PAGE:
GIF’s origins are modest. The Graphics Interchange Format was introduced by Compuserve in 1987 with a specification published by the late Larry Wood. By just two years later, GIF had grown popular enough that the specification was updated, with a fairly rudimentary ability to display multiple images bolted onto the specification. (The spec warned, “The Graphics Interchange Format is not intended as a platform for animation, even though it can be done in a limited way.”)As the browser wars heated up, Netscape decided to embrace the primitive-but-fun animation capability of the image format, and made it part of their browser.
While most museums of GIFs pay homage to their shlocky, tacky ubiquity in the pre-social era of the web, the format today has evolved into a transcendent, expressive medium.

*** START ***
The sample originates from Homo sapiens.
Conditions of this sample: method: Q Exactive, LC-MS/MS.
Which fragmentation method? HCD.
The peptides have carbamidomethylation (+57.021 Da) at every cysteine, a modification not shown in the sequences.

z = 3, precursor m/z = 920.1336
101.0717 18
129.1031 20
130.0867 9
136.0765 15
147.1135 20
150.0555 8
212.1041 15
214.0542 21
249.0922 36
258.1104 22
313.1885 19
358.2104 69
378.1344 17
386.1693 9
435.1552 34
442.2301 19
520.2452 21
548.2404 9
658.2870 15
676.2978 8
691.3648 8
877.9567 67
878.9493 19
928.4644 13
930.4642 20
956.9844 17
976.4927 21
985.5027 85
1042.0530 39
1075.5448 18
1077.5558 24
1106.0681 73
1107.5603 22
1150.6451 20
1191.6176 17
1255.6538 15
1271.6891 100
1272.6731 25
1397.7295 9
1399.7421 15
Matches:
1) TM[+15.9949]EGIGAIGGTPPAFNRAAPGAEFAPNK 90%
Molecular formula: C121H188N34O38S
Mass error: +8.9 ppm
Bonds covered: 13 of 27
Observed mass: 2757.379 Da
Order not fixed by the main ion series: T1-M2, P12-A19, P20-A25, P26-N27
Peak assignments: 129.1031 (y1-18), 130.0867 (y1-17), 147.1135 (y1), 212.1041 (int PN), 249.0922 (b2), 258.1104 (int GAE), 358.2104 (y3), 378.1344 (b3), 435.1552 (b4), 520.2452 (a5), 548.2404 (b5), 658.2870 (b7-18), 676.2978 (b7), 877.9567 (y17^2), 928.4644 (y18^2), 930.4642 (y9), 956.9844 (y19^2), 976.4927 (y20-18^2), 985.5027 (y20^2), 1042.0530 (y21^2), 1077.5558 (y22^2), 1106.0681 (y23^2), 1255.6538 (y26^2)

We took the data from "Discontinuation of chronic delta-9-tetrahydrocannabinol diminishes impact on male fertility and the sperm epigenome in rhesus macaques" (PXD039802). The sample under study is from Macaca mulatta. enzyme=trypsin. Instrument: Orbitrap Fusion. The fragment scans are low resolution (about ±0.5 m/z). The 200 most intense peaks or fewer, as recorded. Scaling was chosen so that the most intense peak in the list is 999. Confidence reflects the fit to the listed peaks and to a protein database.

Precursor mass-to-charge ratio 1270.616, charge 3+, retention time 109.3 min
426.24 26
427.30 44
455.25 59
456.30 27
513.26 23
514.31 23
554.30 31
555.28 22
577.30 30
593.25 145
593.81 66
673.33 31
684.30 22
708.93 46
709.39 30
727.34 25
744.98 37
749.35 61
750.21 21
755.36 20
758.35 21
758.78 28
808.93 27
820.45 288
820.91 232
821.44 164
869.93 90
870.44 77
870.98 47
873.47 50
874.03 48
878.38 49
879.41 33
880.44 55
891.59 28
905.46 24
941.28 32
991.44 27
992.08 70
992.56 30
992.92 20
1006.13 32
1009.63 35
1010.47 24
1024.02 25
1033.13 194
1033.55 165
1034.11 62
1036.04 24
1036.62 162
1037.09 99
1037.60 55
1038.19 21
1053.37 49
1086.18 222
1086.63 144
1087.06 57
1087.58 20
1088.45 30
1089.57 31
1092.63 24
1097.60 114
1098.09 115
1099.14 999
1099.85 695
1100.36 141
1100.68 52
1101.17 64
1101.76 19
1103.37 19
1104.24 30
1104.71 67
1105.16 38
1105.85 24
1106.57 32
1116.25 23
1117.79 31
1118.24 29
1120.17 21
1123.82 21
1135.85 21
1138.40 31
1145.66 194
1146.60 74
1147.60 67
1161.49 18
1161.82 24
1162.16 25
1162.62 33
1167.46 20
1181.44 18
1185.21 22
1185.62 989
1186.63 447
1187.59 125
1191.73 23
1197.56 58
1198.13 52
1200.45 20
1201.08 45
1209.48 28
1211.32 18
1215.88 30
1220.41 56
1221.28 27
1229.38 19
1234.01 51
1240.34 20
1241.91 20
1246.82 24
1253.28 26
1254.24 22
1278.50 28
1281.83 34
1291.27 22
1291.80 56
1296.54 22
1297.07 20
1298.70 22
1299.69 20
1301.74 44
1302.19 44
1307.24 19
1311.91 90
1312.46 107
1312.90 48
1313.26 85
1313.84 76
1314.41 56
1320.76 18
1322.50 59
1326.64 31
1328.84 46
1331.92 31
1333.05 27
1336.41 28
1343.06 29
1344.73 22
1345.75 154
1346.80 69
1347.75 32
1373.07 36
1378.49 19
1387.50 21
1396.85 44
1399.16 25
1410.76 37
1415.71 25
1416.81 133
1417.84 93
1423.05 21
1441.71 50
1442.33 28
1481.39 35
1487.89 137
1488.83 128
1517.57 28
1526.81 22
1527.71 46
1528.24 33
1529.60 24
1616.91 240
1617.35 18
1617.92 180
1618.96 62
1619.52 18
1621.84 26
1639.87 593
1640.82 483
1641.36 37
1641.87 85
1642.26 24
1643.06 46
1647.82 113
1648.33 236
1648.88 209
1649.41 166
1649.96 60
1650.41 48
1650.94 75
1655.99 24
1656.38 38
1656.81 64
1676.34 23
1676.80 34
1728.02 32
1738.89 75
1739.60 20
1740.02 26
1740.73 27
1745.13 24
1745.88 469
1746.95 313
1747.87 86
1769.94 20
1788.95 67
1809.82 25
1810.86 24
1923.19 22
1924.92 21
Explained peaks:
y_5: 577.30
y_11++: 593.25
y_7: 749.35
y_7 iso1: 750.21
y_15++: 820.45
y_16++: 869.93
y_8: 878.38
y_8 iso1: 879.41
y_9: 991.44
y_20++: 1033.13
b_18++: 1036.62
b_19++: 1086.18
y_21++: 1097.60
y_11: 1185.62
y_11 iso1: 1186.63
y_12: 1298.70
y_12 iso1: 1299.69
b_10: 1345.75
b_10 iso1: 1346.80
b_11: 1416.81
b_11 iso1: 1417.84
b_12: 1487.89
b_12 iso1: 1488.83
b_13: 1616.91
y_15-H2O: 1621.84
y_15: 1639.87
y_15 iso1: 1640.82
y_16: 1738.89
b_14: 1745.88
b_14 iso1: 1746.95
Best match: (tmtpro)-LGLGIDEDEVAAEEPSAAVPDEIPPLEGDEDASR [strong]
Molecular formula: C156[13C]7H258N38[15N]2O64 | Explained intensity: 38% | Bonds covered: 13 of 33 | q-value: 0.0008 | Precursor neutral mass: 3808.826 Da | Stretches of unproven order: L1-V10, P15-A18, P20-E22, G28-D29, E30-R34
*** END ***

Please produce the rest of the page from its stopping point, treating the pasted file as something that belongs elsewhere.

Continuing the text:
I followed a few links (DO IT!)
and thought I should post a few examples
Shlocky, Tacky, Classic:
I just had to put this in – I discovered it around 1998
& used it in my first ever (unpublished) website.
(Especial Blessings to From Me To You)
The original sample source file was produced and prepared by the development team of the ground-breaking 3D character animation software product Character Studio (used with 3D Studio Max, both products from Kinetix/Autodesk)